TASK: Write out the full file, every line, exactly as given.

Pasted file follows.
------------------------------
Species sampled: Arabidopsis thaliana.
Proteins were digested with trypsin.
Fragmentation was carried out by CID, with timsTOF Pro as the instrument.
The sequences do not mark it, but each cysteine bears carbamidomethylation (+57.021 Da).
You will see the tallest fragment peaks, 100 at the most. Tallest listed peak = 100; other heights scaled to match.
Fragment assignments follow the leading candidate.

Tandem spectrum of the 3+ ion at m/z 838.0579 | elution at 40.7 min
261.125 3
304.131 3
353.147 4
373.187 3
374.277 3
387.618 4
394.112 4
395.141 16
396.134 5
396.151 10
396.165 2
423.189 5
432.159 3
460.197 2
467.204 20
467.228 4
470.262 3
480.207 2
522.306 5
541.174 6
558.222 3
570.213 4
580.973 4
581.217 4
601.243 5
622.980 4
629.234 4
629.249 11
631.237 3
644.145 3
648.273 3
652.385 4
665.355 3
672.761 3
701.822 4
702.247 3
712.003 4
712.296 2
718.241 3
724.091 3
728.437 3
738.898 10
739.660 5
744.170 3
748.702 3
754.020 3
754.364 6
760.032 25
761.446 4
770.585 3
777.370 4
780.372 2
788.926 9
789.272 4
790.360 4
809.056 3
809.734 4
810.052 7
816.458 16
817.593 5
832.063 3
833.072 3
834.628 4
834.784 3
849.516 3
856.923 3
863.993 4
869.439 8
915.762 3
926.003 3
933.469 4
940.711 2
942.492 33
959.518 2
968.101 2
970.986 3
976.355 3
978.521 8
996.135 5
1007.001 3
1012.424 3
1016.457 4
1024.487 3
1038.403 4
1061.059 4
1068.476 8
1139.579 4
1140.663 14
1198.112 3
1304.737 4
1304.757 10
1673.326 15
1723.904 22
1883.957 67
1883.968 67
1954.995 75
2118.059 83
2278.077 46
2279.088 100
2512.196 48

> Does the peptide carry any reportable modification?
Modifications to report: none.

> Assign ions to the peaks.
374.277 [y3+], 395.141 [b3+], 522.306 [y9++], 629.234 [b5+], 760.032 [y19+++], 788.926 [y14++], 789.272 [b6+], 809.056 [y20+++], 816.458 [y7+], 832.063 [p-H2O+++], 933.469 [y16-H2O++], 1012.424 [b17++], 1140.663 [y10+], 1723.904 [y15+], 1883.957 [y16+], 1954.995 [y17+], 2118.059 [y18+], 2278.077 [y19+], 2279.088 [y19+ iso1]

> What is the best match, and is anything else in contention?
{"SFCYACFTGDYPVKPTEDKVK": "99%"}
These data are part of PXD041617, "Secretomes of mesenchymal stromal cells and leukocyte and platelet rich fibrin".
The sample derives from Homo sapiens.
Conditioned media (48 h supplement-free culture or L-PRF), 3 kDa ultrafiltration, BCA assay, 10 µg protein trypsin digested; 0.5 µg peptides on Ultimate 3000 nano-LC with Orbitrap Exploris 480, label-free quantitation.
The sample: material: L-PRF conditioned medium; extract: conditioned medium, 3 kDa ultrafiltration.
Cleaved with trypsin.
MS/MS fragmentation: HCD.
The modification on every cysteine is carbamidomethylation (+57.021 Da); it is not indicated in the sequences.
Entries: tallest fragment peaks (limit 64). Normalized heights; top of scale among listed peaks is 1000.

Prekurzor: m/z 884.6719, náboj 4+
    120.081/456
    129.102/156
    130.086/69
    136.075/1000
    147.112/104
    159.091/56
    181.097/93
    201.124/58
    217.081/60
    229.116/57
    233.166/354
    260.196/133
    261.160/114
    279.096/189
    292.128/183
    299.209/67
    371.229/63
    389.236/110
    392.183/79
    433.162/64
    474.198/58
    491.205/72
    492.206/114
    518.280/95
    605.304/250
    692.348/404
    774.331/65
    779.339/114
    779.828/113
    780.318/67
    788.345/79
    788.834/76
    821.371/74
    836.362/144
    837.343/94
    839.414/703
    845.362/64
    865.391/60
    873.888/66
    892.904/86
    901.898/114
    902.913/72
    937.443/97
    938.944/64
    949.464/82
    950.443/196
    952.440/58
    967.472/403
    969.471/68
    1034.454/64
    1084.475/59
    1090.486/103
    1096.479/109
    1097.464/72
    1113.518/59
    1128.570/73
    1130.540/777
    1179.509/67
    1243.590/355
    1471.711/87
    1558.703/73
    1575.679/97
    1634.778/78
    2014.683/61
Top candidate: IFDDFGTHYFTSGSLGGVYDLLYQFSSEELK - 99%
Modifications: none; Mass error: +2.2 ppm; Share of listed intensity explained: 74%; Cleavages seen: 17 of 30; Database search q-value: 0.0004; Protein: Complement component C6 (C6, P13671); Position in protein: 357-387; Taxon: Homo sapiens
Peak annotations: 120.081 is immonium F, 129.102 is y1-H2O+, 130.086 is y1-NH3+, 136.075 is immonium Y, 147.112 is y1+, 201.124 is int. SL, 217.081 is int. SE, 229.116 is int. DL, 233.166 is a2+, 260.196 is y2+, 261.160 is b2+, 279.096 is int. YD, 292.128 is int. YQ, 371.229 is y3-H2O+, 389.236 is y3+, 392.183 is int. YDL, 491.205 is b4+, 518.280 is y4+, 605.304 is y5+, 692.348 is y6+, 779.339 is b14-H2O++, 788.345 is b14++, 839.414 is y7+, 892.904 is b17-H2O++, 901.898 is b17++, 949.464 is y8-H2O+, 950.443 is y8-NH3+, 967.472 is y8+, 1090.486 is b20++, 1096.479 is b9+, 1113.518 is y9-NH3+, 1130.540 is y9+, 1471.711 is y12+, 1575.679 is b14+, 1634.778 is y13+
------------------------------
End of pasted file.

Species sampled: Arabidopsis thaliana.
Proteins were digested with trypsin.
Fragmentation was carried out by CID, with timsTOF Pro as the instrument.
The sequences do not mark it, but each cysteine bears carbamidomethylation (+57.021 Da).
You will see the tallest fragment peaks, 100 at the most. Tallest listed peak = 100; other heights scaled to match.
Fragment assignments follow the leading candidate.

Tandem spectrum of the 3+ ion at m/z 838.0579 | elution at 40.7 min
261.125 3
304.131 3
353.147 4
373.187 3
374.277 3
387.618 4
394.112 4
395.141 16
396.134 5
396.151 10
396.165 2
423.189 5
432.159 3
460.197 2
467.204 20
467.228 4
470.262 3
480.207 2
522.306 5
541.174 6
558.222 3
570.213 4
580.973 4
581.217 4
601.243 5
622.980 4
629.234 4
629.249 11
631.237 3
644.145 3
648.273 3
652.385 4
665.355 3
672.761 3
701.822 4
702.247 3
712.003 4
712.296 2
718.241 3
724.091 3
728.437 3
738.898 10
739.660 5
744.170 3
748.702 3
754.020 3
754.364 6
760.032 25
761.446 4
770.585 3
777.370 4
780.372 2
788.926 9
789.272 4
790.360 4
809.056 3
809.734 4
810.052 7
816.458 16
817.593 5
832.063 3
833.072 3
834.628 4
834.784 3
849.516 3
856.923 3
863.993 4
869.439 8
915.762 3
926.003 3
933.469 4
940.711 2
942.492 33
959.518 2
968.101 2
970.986 3
976.355 3
978.521 8
996.135 5
1007.001 3
1012.424 3
1016.457 4
1024.487 3
1038.403 4
1061.059 4
1068.476 8
1139.579 4
1140.663 14
1198.112 3
1304.737 4
1304.757 10
1673.326 15
1723.904 22
1883.957 67
1883.968 67
1954.995 75
2118.059 83
2278.077 46
2279.088 100
2512.196 48

> Does the peptide carry any reportable modification?
Modifications to report: none.

> Assign ions to the peaks.
374.277 [y3+], 395.141 [b3+], 522.306 [y9++], 629.234 [b5+], 760.032 [y19+++], 788.926 [y14++], 789.272 [b6+], 809.056 [y20+++], 816.458 [y7+], 832.063 [p-H2O+++], 933.469 [y16-H2O++], 1012.424 [b17++], 1140.663 [y10+], 1723.904 [y15+], 1883.957 [y16+], 1954.995 [y17+], 2118.059 [y18+], 2278.077 [y19+], 2279.088 [y19+ iso1]

> What is the best match, and is anything else in contention?
{"SFCYACFTGDYPVKPTEDKVK": "99%"}
These data are part of PXD041617, "Secretomes of mesenchymal stromal cells and leukocyte and platelet rich fibrin".
The sample derives from Homo sapiens.
Conditioned media (48 h supplement-free culture or L-PRF), 3 kDa ultrafiltration, BCA assay, 10 µg protein trypsin digested; 0.5 µg peptides on Ultimate 3000 nano-LC with Orbitrap Exploris 480, label-free quantitation.
The sample: material: L-PRF conditioned medium; extract: conditioned medium, 3 kDa ultrafiltration.
Cleaved with trypsin.
MS/MS fragmentation: HCD.
The modification on every cysteine is carbamidomethylation (+57.021 Da); it is not indicated in the sequences.
Entries: tallest fragment peaks (limit 64). Normalized heights; top of scale among listed peaks is 1000.

Prekurzor: m/z 884.6719, náboj 4+
    120.081/456
    129.102/156
    130.086/69
    136.075/1000
    147.112/104
    159.091/56
    181.097/93
    201.124/58
    217.081/60
    229.116/57
    233.166/354
    260.196/133
    261.160/114
    279.096/189
    292.128/183
    299.209/67
    371.229/63
    389.236/110
    392.183/79
    433.162/64
    474.198/58
    491.205/72
    492.206/114
    518.280/95
    605.304/250
    692.348/404
    774.331/65
    779.339/114
    779.828/113
    780.318/67
    788.345/79
    788.834/76
    821.371/74
    836.362/144
    837.343/94
    839.414/703
    845.362/64
    865.391/60
    873.888/66
    892.904/86
    901.898/114
    902.913/72
    937.443/97
    938.944/64
    949.464/82
    950.443/196
    952.440/58
    967.472/403
    969.471/68
    1034.454/64
    1084.475/59
    1090.486/103
    1096.479/109
    1097.464/72
    1113.518/59
    1128.570/73
    1130.540/777
    1179.509/67
    1243.590/355
    1471.711/87
    1558.703/73
    1575.679/97
    1634.778/78
    2014.683/61
Top candidate: IFDDFGTHYFTSGSLGGVYDLLYQFSSEELK - 99%
Modifications: none; Mass error: +2.2 ppm; Share of listed intensity explained: 74%; Cleavages seen: 17 of 30; Database search q-value: 0.0004; Protein: Complement component C6 (C6, P13671); Position in protein: 357-387; Taxon: Homo sapiens
Peak annotations: 120.081 is immonium F, 129.102 is y1-H2O+, 130.086 is y1-NH3+, 136.075 is immonium Y, 147.112 is y1+, 201.124 is int. SL, 217.081 is int. SE, 229.116 is int. DL, 233.166 is a2+, 260.196 is y2+, 261.160 is b2+, 279.096 is int. YD, 292.128 is int. YQ, 371.229 is y3-H2O+, 389.236 is y3+, 392.183 is int. YDL, 491.205 is b4+, 518.280 is y4+, 605.304 is y5+, 692.348 is y6+, 779.339 is b14-H2O++, 788.345 is b14++, 839.414 is y7+, 892.904 is b17-H2O++, 901.898 is b17++, 949.464 is y8-H2O+, 950.443 is y8-NH3+, 967.472 is y8+, 1090.486 is b20++, 1096.479 is b9+, 1113.518 is y9-NH3+, 1130.540 is y9+, 1471.711 is y12+, 1575.679 is b14+, 1634.778 is y13+